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Let $M$ be a Riemannian manifold (smooth) with a volume form $dV.$

Question 1. Let $f$ be a smooth function on $M,$ $f:M\rightarrow\mathbb{R}$. If $f$ has a compact support then we know that $\intop_{M}fdV$ is well-defined as in the book by J.Lee. In this case, by the compactness of $supp\left(f\right)$, we can cover it by a finite number of charts and use partition of unity to make the def. through. My first question is, if we don't require that $f$ has a compact support, can we still use the def. in the Lee's book to $\intop_{M}fdV$? That is, $\intop_{M}fdV$ is still well-defined in this way, even it may not exist.

Question 2. How can we define the space $L^{p}\left(M\right)$ or the Sobolev space $W^{k,p}\left(M\right)?$ I look at in some textbooks and see that, in order to define these spaces, firstly we consider smooth functions in appropriate norms and then take the completion of it under these norms. However, this approach seems artifical to me. My second question is, do we have a clear definition of a measure on $M$ (may be related to the metric) so that $L^{p}\left(M\right)$ is defined in the same manner as in the Lebesgue theory?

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    $\begingroup$ 12 questions and no accepted answer? Hm! $\endgroup$ – Alex M. Mar 30 '17 at 19:27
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For (1): No, that approach no longer works if $f$ no longer has compact support. Remember that the convenience of compactness resides in the fact that you may cover a compact set by finitely many domains of charts, which (together with a partition of unity) allows you to define the integral of $f$ as a finite sum of integrals on these chart domains. If the support of $f$ is not compact, you will no longer have a finite sum (and possible not even countably many terms), and then you're in trouble, because how do you sum that nightmare?

For (2): Similarly to how a measure is produced in the Riesz-Markov theorem, one may naturally construct a (unique) measure associated to a volume form: if $E \subseteq M$ is Borel, just define $\mu (E) = \sup \{ \int _M f \ \Bbb d V \mid f \in \mathcal C _0 ^\infty (M), \ \text{supp } f \subseteq E, \ 0 \le f \le 1 \}$ - exactly like in the theorem, but using smooth functions instead of just continuous ones. Notice, though, that you don't need to do this if you don't want to, because the Lebesgue (or Sobolev) spaces that you get are identical to those obtained by completing $\mathcal C _0 ^\infty (M)$ in those respective norms. Even if this looks artificial to you, it is in fact a very powerful procedure, because it allows you to prove theorems by verifying them on smooth compactly-supported functions (which are very well behaved), and then extend these properties to the whole function space by an argument based upon density - a very powerful and convenient procedure.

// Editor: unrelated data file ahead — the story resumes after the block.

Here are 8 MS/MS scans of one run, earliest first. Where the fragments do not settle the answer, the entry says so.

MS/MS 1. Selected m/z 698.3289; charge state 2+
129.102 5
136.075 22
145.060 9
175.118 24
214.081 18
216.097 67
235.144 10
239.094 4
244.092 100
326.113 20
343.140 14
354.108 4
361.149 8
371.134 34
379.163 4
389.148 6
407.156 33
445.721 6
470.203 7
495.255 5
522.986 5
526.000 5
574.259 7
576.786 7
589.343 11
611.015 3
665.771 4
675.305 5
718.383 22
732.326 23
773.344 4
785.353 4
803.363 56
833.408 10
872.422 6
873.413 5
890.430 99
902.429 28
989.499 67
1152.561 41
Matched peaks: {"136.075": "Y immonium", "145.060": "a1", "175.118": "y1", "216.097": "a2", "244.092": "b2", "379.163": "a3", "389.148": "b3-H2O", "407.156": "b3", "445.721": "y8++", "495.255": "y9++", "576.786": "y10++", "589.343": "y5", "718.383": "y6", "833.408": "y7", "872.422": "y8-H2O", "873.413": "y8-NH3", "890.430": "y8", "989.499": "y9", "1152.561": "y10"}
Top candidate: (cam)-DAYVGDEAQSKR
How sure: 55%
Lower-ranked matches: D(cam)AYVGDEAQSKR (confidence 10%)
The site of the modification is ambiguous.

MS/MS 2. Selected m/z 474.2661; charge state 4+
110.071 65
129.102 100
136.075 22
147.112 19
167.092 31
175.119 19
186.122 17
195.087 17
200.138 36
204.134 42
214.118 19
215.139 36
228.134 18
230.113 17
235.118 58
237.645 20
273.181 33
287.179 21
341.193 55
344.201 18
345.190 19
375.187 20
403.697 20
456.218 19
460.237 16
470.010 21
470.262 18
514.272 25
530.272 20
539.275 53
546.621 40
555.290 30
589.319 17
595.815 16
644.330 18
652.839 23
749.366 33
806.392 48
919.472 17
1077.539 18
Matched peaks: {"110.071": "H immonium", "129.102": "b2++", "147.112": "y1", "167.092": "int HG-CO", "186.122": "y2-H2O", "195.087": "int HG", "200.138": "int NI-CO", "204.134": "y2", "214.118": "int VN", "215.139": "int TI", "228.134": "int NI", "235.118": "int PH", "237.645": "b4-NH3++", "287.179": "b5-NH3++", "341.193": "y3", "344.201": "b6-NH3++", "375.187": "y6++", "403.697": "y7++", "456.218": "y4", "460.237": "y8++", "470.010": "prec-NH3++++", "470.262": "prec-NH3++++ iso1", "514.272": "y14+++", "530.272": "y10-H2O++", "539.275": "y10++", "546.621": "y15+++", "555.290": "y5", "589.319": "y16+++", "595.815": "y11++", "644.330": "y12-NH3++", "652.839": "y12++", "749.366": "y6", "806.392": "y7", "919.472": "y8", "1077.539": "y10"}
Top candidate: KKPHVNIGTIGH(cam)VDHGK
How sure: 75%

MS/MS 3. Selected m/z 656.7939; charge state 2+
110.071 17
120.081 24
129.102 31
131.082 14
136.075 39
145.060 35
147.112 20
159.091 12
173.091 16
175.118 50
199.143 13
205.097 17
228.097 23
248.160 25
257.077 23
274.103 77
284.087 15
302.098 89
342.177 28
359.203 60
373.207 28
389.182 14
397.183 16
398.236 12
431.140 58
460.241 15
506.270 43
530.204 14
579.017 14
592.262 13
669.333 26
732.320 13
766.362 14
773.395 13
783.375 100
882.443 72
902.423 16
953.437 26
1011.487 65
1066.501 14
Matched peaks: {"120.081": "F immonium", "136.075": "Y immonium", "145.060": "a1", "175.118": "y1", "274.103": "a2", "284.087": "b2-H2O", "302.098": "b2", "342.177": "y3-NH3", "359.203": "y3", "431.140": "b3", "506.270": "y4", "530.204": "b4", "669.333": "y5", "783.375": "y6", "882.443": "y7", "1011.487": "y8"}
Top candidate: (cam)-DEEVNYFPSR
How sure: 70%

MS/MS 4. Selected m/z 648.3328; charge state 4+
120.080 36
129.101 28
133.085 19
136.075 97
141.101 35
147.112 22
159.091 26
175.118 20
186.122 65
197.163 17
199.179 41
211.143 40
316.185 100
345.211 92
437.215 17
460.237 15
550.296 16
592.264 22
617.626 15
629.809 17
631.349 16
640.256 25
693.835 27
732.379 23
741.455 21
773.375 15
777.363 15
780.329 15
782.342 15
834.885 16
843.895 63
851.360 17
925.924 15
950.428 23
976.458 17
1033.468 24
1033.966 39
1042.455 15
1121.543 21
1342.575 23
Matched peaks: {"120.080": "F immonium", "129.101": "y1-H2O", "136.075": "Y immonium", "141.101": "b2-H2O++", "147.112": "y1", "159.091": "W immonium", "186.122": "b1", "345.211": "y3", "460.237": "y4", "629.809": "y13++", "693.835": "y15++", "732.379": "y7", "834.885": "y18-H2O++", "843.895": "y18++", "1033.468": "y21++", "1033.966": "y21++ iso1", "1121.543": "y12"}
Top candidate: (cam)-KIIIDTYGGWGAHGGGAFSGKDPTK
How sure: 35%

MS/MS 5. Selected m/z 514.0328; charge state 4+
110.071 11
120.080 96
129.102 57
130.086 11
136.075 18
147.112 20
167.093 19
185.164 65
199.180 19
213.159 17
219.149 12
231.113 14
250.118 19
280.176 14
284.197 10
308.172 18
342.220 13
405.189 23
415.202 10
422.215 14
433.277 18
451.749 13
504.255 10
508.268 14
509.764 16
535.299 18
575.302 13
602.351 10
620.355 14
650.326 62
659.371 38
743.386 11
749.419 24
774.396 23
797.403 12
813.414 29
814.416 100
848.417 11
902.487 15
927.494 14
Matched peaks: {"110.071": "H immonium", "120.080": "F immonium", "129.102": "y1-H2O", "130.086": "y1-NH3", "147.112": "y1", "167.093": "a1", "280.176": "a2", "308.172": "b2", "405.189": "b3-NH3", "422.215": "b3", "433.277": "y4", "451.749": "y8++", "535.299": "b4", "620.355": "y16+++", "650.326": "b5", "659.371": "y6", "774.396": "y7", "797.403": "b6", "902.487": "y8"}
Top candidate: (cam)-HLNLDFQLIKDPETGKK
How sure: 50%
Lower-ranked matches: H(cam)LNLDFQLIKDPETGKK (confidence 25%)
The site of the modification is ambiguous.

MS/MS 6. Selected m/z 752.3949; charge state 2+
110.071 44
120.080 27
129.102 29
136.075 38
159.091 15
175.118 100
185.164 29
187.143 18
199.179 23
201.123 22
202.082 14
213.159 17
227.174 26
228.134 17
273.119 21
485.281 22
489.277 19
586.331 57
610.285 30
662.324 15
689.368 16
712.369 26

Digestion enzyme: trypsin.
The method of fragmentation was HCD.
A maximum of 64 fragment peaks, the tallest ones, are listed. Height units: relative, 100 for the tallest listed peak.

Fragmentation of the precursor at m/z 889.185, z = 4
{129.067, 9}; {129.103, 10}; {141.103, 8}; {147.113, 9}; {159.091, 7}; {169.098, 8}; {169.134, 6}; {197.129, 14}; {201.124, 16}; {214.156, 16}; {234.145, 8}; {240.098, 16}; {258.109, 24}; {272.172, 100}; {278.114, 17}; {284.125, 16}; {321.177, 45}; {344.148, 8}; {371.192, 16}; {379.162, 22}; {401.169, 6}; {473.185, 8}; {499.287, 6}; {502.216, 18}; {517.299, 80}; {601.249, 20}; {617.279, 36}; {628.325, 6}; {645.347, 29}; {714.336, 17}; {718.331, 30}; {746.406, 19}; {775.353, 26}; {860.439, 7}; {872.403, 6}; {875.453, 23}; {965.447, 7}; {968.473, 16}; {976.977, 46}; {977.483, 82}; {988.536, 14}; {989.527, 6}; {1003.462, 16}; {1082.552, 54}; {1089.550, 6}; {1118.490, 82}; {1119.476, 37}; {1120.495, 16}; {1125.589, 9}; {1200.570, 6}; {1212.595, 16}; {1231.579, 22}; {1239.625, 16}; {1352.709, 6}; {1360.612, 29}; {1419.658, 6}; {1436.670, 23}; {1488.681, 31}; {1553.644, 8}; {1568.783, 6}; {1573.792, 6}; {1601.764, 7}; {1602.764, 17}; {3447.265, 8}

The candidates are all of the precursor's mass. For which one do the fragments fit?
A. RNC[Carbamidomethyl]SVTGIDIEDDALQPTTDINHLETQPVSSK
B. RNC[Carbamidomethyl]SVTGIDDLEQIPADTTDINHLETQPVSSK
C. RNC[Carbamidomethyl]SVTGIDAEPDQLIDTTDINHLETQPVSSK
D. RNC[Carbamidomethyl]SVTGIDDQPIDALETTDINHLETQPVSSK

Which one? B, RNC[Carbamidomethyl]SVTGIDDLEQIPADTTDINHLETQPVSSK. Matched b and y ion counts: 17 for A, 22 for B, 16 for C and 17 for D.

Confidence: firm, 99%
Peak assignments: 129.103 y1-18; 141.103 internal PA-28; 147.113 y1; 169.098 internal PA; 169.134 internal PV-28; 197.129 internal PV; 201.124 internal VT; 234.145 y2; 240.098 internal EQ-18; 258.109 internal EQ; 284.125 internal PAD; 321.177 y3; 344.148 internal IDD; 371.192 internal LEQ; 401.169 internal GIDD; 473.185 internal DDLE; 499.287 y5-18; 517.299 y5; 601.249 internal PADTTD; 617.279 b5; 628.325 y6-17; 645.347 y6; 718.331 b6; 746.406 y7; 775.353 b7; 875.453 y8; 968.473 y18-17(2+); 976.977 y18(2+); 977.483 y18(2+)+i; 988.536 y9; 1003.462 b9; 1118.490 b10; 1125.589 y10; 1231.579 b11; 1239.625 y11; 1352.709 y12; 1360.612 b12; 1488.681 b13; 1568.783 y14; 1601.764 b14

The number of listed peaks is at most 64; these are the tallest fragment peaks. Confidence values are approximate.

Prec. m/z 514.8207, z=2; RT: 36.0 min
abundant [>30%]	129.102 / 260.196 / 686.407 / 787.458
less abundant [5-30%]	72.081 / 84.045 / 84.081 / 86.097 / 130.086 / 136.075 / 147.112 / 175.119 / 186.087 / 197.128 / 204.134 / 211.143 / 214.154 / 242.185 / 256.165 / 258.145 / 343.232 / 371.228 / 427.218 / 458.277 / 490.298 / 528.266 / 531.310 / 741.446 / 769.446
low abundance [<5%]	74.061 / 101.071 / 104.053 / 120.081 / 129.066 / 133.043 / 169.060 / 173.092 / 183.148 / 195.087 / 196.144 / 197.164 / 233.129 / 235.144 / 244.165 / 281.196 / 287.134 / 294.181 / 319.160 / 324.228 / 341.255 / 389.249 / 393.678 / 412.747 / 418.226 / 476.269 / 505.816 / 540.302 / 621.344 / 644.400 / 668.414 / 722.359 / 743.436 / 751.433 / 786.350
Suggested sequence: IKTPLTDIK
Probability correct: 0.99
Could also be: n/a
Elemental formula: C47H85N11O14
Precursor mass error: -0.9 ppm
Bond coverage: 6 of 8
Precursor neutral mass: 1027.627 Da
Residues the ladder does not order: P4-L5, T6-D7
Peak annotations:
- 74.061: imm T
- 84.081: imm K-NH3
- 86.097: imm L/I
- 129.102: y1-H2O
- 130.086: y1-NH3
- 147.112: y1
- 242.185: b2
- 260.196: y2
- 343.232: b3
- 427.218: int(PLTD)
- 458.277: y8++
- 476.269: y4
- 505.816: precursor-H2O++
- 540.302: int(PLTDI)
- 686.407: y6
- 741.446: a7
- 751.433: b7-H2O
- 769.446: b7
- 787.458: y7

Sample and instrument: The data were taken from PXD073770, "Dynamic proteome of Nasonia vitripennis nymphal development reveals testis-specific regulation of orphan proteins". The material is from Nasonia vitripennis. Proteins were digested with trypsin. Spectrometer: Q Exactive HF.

Alternatively, you may consider the Hausdorff measure associated to the natural distance on $M$.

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  • $\begingroup$ Thanks, your answer is quite satisfactory. Can we have a reference for (2) in your answer? $\endgroup$ – Binjiu Mar 31 '17 at 0:04
  • $\begingroup$ @Binjiu: For the Hausdorff measure approach see mathoverflow.net/questions/87930/…, math.stackexchange.com/questions/107099/… and math.stackexchange.com/questions/1232726/…. The Riesz-Markov approach is sketched in chapter 9 of "Generalized Curvatures" by Jean-Marie Morvan and remark 10.4 in "From Calculus to Cohomology" by Madsen & Tornehave. $\endgroup$ – Alex M. Apr 1 '17 at 11:52
  • $\begingroup$ You mean the Hausdorff measure and the measure mentioned by the Riesz-Markov theorem yield to the same measure to define $L^{p}(M)$? $\endgroup$ – Binjiu Apr 3 '17 at 12:11
  • $\begingroup$ @Binjiu: Yes, save possibly for a multiplicative constant that is easy to fix, though, by requiring the two measures to agree on some predetermined set. (In general, the two measures might be a multiple of each other.) $\endgroup$ – Alex M. Apr 4 '17 at 11:33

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